GRAND MOUND, Iowa — A solar energy development company is in the process of gathering permits to build a multi-million dollar solar farm in Clinton County near Grand Mound.
Ranger Power has developed several solar projects across the Midwest including in Southern Illinois and Michigan. The company is now working on the Hawkeye Solar Project in Iowa, and is leasing 1,500 acres of private farmland for the hundreds of thousands of solar panels.
The $250 million project comes at no cost to the landowners, the county or the state, according to Development Manager Sam O'Keefe. The solar panels would generate enough energy to power 50,000 homes and businesses in Eastern Iowa.
"We can bring all the benefits of renewable energy here also," O'Keefe said. "Whether it's from an environmental perspective, or an economic argument, it's one of the cheapest forms of electricity that's being produced today."
The Hawkeye Solar Project is also expected to reduce carbon dioxide emissions by hundreds of thousands of metric tons annually, the equivalent to taking nearly 100,000 cars off the road.
The panels' positions will rotate with the sun, but at full height, the panels are "no taller than full-grown corn," O'Keefe said.
"It's vegetated underneath with prairie grasses, deep rooted grasses and pollinator species," he said.
One of the reasons they're interested in Grand Mound, he said, is because of its existing infrastructure.
"It's a different kind of business model than solar panels that are on your roof for personal use," O'Keefe said. "This goes on to the high voltage grid. The reason why we can build a project here is because of the high voltage transmission lines and substations that already exist, and so basically, we install the solar panels, plug into the grid, and then it's just like any other generator of electricity."
The project has been in the works for around two years, and landowner participation is voluntary.
Dennis Campbell is a sixth-generation farmer in Grand Mound and is leasing 40 acres of his land for the panels to be built on.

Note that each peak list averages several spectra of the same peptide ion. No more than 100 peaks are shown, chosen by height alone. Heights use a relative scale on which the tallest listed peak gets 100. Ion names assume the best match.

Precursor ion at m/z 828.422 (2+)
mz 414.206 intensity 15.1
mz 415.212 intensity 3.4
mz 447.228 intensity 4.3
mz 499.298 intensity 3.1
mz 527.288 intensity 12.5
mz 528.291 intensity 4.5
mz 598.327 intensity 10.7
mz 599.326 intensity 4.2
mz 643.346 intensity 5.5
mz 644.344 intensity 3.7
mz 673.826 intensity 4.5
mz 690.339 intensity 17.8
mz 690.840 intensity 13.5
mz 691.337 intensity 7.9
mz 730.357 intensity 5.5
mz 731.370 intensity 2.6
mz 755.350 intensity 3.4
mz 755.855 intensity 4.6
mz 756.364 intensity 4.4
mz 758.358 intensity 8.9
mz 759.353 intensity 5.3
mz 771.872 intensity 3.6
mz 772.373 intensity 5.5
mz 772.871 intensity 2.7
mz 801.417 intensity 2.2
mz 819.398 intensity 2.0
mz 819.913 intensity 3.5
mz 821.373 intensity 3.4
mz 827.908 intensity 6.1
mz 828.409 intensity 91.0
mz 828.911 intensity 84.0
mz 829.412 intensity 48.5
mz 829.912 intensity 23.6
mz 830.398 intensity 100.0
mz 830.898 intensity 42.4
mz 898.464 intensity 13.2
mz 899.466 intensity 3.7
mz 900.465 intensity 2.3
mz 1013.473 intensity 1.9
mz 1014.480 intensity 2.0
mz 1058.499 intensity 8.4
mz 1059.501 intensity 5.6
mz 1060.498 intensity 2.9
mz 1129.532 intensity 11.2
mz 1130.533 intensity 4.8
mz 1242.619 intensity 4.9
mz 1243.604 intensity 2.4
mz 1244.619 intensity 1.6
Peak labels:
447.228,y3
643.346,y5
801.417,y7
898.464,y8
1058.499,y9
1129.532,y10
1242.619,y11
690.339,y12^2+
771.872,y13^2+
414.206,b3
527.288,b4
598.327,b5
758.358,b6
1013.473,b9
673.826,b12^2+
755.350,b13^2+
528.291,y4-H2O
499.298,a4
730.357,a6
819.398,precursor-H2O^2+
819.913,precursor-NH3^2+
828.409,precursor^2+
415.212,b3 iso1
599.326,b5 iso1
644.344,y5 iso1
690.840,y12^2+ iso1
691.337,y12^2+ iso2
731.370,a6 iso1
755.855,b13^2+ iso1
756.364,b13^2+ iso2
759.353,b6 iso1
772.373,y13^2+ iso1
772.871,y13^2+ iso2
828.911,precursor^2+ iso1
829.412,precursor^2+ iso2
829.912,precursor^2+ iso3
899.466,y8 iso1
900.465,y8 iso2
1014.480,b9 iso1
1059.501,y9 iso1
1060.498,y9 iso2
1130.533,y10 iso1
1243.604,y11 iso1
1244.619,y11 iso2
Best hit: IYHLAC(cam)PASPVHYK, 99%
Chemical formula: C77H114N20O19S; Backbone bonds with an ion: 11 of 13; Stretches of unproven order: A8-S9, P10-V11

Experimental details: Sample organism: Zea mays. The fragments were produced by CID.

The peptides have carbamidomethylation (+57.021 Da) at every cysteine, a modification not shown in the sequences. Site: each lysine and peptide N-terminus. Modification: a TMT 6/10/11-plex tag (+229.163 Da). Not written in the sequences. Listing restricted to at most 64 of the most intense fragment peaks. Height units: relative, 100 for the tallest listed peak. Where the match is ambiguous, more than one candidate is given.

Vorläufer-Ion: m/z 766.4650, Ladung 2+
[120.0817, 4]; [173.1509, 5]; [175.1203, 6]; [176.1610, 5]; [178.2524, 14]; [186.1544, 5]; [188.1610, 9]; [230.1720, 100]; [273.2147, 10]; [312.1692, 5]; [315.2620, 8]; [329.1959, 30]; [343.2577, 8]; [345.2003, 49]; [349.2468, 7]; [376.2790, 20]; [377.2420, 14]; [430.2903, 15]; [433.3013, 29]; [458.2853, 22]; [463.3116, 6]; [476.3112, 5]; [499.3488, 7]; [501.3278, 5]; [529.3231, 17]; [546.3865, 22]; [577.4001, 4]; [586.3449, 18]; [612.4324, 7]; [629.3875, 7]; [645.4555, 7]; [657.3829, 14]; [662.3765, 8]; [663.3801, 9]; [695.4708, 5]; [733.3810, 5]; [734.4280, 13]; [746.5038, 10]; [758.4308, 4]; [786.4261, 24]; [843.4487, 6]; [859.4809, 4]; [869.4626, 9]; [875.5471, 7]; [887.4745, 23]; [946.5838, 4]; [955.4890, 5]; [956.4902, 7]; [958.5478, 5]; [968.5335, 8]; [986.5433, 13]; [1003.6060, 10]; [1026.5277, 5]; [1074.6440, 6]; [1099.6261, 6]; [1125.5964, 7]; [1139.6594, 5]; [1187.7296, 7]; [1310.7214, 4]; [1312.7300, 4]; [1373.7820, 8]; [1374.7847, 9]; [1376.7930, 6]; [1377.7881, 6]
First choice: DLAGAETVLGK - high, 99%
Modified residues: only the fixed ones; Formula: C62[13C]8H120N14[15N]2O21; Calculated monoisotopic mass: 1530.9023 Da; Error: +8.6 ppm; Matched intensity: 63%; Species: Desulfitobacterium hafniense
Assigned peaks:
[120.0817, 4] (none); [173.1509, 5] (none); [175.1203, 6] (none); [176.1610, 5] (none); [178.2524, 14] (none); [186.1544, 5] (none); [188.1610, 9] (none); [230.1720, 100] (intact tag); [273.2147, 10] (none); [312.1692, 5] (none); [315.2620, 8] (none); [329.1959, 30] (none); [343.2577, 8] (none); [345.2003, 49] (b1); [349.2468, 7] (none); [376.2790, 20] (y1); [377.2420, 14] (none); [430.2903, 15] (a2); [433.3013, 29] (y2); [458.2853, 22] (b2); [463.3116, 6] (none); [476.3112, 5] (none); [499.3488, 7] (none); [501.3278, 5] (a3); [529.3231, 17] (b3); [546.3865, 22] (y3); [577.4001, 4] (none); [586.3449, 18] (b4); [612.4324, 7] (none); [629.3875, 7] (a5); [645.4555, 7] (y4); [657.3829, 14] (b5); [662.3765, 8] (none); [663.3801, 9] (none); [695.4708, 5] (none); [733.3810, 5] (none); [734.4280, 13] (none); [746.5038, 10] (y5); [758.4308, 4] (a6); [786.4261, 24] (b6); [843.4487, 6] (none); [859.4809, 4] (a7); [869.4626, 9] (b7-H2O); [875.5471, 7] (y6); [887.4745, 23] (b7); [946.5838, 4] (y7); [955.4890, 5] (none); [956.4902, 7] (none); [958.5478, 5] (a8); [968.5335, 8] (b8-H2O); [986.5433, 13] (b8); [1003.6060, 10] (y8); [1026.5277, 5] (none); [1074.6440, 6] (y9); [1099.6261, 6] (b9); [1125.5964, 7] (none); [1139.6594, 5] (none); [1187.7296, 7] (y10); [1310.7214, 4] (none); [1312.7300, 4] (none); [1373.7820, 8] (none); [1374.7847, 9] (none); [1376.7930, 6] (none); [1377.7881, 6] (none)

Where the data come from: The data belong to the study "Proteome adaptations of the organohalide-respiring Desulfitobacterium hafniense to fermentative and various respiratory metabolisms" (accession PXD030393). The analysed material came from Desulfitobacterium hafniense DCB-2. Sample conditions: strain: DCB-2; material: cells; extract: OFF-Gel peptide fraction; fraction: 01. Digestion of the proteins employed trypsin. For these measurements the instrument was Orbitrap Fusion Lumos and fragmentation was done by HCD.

"We're not going to stop farming because we've had a small parcel of land put into solar production," Campbell said.
It's a technology he's already familiar with. He has solar panels on all the buildings on his farm, so "it's a very natural progression," he said.
"We use that to dry our crops and transport our crops," Campbell said. "We understand that and it's worked well for us for the seven years that we've put it in."
Additionally, he sees it as an extension of what he does as a farmer.
"We take sunshine, and we turn it into calories, right?" Campbell said. "We convert that through photosynthesis process, into corn and soybeans, carbohydrates, and proteins and oils. And so with a solar panel, we're really taking that same square foot, and we're taking that sunshine and we're turning it into energy, potential energy that we can send out and we can use that elsewhere."
Construction on the Hawkeye Solar Project is expected to generate more than 200 new jobs.
The current proposal is for a 40-year land lease. Over those 40 years, the project would generate $12 million in tax revenue. Half of that would go to the Central Dewitt and Calamus-Wheatland Community School Districts. Another 40% would go to Clinton County for roads, infrastructure and public services, and 10% would go to local townships, area colleges, agricultural extension, assessor and the state.
That was one of the reasons Campbell decided to lease part of his farmland.
"I think out here in rural Iowa, we need to really look at how we can generate additional tax revenue here," he said. "It's gonna affect everybody, we're gonna have better roads, we're gonna better schools, we're gonna have better communities. And hopefully we can continue to keep people to stay and work out here in the rural environment."
One of the concerns residents have with the project is its potential effects on neighboring property value. According to O'Keefe, there is no negative impact.
"The panels are not toxic in any way or hazardous to human health," O'Keefe said. "They're not making noise, producing emissions. It's clean, renewable electricity."
They also do not deplete natural resources or cause environmental damage through resource extraction and transportation, and they do not use significant amounts of water during operations, according to the company.
"From my perspective, if not here, it'll happen somewhere else. And so if we aren't careful and we continue to just use the term 'NIMBY,' not in my backyard, and continue to repeat that time and time again, other opportunities to come down the road in the future, they might start to avoid this area," Campbell said. "That's not what we want to do if we want to continue to bring people back to rural Iowa and have them in these communities."
At the end of the project's lifetime, the current 40-year lease, O'Keefe said there is a plan and funds set aside to decommission the solar panels.
"At the end of the project, it's just a matter of disassembling these simple modular parts," he said. "And then the landowner still owns the land, they can do with it what they want. They can restore it and start farming again."
Ranger Power is currently in the permitting process of the Hawkeye Solar Project. O'Keefe said they're optimistic about it and hope to begin construction on the solar panels in a year. Construction could take anywhere from 12 to 18 months, so the solar panels would likely be operational sometime in 2024.